experiences no less trivial than the two which follow.
The other day I was visiting with a friend and his family
the monuments in a church, and a curious discovery we
made surprised him into an exclamation, usual enough
in Dutch speech, which smacks of irreverence. He was
there and then challenged and rebuked by the beadle
who stood by. Such an expression in the ears of his
children ! Like every other man in the building but
myself, the beadle was wearing his hat, but what he did
not take off for the sacred place he did not keep on to
deliver his sermon. And so surprised was my friend by
his decorous admonition that he took it like a lamb,
though his is not a lamb-like nature.

It was only a night or two later that I was dining
in a restaurant in Alkmaar and observed two young men
at the next table of the yeoman class, one would have
said at home silently saying grace before beginning
their meal. I mentioned the incident surprising any-
where to - day to Dutch friends on returning to
Amsterdam, and was laughingly assured by them that
I was mistaken. " No one did that sort of thing in
Holland ; " the mind and ideals of one-half of Holland
are strangely dark to the other. Twice within a week
later I saw this bidding of a blessing upon " the ceremony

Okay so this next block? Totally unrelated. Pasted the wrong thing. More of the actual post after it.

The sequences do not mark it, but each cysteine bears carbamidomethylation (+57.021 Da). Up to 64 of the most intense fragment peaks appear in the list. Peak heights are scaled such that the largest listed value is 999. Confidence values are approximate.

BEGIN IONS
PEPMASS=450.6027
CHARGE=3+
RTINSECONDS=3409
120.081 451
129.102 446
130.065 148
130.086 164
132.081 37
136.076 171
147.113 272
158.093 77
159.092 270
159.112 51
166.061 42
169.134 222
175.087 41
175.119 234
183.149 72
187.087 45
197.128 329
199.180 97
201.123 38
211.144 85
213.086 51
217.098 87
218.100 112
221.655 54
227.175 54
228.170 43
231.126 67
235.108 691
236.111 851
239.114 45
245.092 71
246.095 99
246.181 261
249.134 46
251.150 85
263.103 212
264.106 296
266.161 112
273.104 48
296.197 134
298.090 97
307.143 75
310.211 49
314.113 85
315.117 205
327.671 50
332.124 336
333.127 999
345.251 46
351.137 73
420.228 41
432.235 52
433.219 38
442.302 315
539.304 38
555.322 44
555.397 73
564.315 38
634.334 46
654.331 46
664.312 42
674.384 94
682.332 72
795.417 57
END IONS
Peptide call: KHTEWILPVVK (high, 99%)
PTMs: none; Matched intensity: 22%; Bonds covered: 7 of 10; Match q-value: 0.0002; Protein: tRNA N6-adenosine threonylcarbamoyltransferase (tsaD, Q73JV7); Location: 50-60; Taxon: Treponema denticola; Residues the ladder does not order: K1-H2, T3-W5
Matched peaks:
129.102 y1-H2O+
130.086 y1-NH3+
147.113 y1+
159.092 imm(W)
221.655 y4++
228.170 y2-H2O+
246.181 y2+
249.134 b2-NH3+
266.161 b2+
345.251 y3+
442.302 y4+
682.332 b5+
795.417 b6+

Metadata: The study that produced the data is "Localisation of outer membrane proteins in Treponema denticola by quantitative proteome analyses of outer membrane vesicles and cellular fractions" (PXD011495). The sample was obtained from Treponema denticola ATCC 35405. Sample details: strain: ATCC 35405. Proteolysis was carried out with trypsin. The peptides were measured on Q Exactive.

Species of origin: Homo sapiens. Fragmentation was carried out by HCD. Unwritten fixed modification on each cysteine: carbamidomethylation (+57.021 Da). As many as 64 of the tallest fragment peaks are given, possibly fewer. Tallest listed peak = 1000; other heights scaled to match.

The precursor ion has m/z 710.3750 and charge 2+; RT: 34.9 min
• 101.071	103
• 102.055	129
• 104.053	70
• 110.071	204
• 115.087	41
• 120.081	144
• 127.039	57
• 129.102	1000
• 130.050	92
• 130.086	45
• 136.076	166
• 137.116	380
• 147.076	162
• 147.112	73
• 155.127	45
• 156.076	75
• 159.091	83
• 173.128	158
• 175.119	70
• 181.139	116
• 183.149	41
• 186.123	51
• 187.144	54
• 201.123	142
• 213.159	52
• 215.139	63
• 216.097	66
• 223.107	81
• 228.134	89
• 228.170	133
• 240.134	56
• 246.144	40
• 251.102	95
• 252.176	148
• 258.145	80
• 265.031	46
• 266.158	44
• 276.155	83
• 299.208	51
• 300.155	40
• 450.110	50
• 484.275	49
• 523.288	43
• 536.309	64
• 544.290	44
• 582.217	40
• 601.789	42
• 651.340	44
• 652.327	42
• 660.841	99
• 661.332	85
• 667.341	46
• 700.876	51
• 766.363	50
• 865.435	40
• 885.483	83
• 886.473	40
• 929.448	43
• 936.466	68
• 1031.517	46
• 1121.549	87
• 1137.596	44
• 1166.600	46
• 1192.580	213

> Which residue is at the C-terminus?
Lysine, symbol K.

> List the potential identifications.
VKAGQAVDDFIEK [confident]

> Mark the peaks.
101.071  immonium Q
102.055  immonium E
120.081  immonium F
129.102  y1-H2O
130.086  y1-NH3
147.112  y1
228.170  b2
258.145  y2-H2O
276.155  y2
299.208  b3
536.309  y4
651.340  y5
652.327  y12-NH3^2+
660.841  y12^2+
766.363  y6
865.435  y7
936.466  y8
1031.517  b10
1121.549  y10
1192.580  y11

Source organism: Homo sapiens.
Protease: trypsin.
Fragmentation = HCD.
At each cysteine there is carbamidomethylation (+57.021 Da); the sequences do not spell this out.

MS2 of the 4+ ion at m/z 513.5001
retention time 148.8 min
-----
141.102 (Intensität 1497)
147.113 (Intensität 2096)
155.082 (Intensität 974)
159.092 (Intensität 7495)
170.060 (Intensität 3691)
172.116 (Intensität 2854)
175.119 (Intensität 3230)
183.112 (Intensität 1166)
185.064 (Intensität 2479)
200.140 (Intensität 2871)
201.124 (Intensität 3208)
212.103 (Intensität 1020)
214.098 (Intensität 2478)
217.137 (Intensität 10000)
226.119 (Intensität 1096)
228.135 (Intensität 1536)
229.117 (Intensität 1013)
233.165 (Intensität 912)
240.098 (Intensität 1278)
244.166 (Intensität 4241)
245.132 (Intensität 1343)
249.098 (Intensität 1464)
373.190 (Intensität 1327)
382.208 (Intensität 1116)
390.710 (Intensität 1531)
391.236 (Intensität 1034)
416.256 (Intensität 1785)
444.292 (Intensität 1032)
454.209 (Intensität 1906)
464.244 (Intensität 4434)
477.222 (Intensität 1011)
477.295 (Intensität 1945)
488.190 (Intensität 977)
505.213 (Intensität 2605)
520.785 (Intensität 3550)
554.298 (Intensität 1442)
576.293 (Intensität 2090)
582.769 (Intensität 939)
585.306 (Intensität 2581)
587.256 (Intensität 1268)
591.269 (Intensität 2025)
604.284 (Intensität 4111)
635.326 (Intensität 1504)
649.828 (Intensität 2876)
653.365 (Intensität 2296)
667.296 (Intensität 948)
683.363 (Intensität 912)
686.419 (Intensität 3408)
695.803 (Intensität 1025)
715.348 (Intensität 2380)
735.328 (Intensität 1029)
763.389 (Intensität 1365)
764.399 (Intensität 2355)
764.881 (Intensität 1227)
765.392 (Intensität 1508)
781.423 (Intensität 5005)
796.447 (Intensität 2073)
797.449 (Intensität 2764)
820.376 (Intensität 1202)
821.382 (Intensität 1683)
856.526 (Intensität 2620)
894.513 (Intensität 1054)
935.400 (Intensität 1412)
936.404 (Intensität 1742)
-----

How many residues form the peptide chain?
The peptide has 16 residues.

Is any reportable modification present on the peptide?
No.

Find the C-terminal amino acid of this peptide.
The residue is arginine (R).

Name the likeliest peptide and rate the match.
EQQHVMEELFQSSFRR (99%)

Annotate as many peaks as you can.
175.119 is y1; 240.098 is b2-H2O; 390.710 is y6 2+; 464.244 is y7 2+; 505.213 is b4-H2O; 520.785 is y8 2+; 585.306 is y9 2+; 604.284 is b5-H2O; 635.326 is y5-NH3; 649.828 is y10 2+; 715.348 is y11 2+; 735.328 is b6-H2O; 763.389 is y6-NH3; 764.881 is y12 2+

of manducation " by commercial travellers, one in


Groningen, the other in a village in Friesland. I doubt
if that could have been witnessed anywhere in Holland
ten years ago.

But whether church works are more and religious
interests keener in the households of Holland than once
they were, their volume is small compared with that
in our own country. It could only have seemed
extraordinary to the stranger deceived by the
tremendous energies of ecclesiastical politics and the
pervasiveness of the religious question. And as
strong as the impression these make, is the other
that the Protestant Church has lost its hold on the

The national Church has not suffered in prestige
through being disestablished. One never doubts which
communion is meant when men talk of " the Church."
It imposes itself on the land by many fine and spacious
fabrics, which State, commune, congregation, and private
citizens in Dutch fashion combine to preserve. The